May 18, 2016

Interest Only Loan

What is an interest-only home loan?

An interest-only mortgage is more or less what it says on the can: it?s a home loan where only the interest is paid, rather than both the interest and the principle.

This type of loan can be useful for investors who can claim the interest as a tax deduction, or buyers who only plan on holding onto the property for a few years before selling it. Interest-only home loans may not be a good idea for standard home-buyers simply looking to pay less on their weekly repayments, because the smaller the amount of loan principal that is paid off, the more overall interest you may end up paying on your loan over the years.

Can help maximize tax deductions

An interest only home loan generally presents potential benefits to investors. If the interest paid on the home loan is a tax deduction for the investor, then paying interest-only enables the investor to maximize that deduction. After all, paying off the principal means that interest would be charged on a smaller amount. This in turn reduces the dollar amount of the tax deduction.

An investor may take out an interest-only mortgage on a property, and count on appreciation of the property to pay the principle at the end of the term.


http://www.canstar.com.au/home-loans/interest-only-mortgages-pros-cons/

Who Should Consider An Interest Only Loan?
The borrower may consider an interest only mortgage if they:

Desire to afford more home now.
Know that the home will need to be sold within a short time period.
Want the initial payment to be lower and they have the confidence that they can deal with a large payment increase in the future.
Are fairly certain they can get a significantly higher rate of return investing the moey elsewhere.
Advantages Of Interest Only Loans
There are pros and cons with each different type of mortgage. The advantages of having an interest only mortgage loan are:

Monthly payments are low during the term.
The borrower can purchase a larger home later by qualifying for a larger loan amount.
Placing extra money into investments to build net worth.
During the interest-only period, the whole amount of the monthly payment qualifies as tax-deductible.
Disadvantages Of Interest Only Loans
There are some drawbacks to interest-only mortgage plans. These disadvantages are:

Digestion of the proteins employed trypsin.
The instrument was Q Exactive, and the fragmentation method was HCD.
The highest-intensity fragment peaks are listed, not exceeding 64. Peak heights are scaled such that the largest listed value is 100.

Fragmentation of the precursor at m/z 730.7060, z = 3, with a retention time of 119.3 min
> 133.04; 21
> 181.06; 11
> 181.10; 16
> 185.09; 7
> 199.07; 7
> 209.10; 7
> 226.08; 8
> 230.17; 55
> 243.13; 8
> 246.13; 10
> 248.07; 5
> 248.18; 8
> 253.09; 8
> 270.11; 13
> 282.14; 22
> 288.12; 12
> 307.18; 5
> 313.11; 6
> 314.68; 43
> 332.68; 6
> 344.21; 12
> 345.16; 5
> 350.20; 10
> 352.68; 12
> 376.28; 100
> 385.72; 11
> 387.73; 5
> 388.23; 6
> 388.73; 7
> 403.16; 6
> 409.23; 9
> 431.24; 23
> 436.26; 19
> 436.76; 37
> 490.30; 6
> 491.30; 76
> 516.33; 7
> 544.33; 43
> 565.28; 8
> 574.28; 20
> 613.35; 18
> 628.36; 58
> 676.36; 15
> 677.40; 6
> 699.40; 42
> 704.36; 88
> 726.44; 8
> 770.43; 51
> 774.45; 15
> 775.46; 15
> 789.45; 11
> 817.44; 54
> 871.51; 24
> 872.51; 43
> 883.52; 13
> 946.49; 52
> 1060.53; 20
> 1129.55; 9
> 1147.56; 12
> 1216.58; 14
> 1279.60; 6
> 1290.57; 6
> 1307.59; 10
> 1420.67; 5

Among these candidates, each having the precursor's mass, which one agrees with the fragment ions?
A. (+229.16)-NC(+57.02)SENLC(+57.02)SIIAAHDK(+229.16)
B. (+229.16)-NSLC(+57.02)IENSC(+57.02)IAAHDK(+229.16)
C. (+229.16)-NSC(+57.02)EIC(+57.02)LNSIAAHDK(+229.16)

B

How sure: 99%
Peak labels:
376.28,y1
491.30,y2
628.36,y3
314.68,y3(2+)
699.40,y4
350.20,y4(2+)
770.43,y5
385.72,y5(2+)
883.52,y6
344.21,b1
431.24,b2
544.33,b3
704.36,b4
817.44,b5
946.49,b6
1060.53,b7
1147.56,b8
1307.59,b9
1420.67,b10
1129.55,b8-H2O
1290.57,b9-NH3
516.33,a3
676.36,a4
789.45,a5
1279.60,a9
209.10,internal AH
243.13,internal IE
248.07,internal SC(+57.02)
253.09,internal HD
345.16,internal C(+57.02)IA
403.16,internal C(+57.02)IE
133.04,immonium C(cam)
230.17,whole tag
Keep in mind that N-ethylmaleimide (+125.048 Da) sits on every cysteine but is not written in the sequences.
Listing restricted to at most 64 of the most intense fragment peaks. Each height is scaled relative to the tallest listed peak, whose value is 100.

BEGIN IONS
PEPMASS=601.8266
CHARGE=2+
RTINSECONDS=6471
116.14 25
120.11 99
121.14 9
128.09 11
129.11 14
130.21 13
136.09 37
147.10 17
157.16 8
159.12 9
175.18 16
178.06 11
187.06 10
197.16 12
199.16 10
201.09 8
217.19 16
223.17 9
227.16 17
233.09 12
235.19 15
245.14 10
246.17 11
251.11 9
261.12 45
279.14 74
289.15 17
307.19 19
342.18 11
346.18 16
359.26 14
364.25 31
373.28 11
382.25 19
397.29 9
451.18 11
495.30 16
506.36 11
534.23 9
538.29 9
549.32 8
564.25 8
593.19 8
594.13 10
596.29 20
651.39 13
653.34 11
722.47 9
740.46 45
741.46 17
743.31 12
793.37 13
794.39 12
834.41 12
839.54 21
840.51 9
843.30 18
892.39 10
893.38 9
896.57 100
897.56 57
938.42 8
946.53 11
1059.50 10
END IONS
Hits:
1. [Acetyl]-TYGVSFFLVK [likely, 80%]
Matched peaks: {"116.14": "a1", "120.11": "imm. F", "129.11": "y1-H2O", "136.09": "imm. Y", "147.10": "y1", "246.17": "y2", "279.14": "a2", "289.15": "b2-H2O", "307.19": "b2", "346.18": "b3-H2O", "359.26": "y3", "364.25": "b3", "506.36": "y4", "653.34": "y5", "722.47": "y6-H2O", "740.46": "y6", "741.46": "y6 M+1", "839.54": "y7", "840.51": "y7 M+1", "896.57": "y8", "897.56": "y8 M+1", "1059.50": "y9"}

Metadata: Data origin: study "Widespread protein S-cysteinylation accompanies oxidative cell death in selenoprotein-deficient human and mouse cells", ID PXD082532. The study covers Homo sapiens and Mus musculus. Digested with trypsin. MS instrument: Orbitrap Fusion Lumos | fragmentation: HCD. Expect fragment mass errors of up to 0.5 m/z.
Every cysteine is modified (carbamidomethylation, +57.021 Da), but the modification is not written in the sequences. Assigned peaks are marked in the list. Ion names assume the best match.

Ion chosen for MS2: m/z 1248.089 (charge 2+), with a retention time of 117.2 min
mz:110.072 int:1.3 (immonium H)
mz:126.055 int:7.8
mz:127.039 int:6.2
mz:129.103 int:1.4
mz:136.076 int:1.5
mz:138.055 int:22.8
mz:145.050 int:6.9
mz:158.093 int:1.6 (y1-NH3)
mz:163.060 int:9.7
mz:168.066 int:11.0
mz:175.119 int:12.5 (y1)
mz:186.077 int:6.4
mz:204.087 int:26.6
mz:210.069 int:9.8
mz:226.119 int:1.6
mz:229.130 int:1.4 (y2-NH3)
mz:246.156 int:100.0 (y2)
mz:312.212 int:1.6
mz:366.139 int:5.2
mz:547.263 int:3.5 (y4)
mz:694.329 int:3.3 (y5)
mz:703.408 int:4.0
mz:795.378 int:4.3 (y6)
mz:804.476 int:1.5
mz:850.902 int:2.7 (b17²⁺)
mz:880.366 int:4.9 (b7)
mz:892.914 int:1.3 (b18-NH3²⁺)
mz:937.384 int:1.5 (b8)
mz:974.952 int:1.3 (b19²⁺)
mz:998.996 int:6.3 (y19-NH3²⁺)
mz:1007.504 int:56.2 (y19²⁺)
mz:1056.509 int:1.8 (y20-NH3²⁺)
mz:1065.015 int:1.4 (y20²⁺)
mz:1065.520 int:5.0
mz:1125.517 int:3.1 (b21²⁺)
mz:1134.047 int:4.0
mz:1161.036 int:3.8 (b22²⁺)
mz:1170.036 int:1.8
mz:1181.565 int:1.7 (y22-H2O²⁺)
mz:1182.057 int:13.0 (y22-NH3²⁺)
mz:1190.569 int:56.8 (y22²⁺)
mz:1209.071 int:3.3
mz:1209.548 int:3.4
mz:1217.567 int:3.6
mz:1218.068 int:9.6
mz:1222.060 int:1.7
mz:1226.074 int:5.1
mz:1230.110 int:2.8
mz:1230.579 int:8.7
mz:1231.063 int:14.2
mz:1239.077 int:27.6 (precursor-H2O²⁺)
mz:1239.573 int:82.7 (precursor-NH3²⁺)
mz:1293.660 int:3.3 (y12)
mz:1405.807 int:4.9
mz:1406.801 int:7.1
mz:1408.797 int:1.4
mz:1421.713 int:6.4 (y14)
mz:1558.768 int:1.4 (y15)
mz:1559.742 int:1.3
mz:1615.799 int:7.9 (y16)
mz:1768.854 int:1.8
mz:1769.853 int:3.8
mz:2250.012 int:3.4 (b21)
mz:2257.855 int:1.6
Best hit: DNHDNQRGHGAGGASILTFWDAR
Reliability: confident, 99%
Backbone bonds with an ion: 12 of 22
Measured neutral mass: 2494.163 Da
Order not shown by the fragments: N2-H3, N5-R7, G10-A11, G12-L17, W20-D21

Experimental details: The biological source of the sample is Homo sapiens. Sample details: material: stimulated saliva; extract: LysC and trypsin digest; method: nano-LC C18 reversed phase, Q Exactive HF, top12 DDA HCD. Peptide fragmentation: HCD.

Rising mortgage rates increases risk if it’s an ARM.
Many people spend extra money instead of investing it.
Many cannot afford principal payments when the time arrives and many are not disciplined enough to pay extra toward the principal.
Income may not grow as quickly as planned.
The home may not appreciate as fast as the borrower would like.

http://www.mortgagecalculator.org/helpful-advice/interest-only-mortgages.php

Typically the interest-only term is five years, with an option to extend for five years more. After the interest-only term the loan reverts to a standard P&I loan, but the repayments are amortised over the remaining years.
So if you take a five-year interest-only term in a 25-year mortgage, when the loan reverts your subsequent repayments are for a 20-year P&I mortgage. If you extend the interest-only loan for another five years, after it reverts the remainder of your 25-year loan becomes a 15-year P&I mortgage.


In best practice, this is how an interest-only loan is used: a couple with a P&I loan on their primary place of residence, borrow to buy an investment property. Their investment loan is interest-only because the interest is the only part of the finance costs in an investment property which is tax-deductible.At the same time, the couple has non-tax deductible debt in their family household: their mortgage, their car finance, their credit cards. So the couple use their income to pay-down their personal non-deductible debt, while they only service the tax-deductible component of their investment property debt: the interest. Most couples would start paying-down the personal debt with the highest rate (typically the credit cards), and move down the scale of interest rates, to the mortgage.
When the interest-only loan reverts the borrowers might decide they can't afford the P&I mortgage, and they sell the property or they refinance the loan.


http://www.smh.com.au/money/borrowing/the-principle-of-interestonly-loans-20150218-13ijcf.html

would the tax deduction be higher than the extra interest rate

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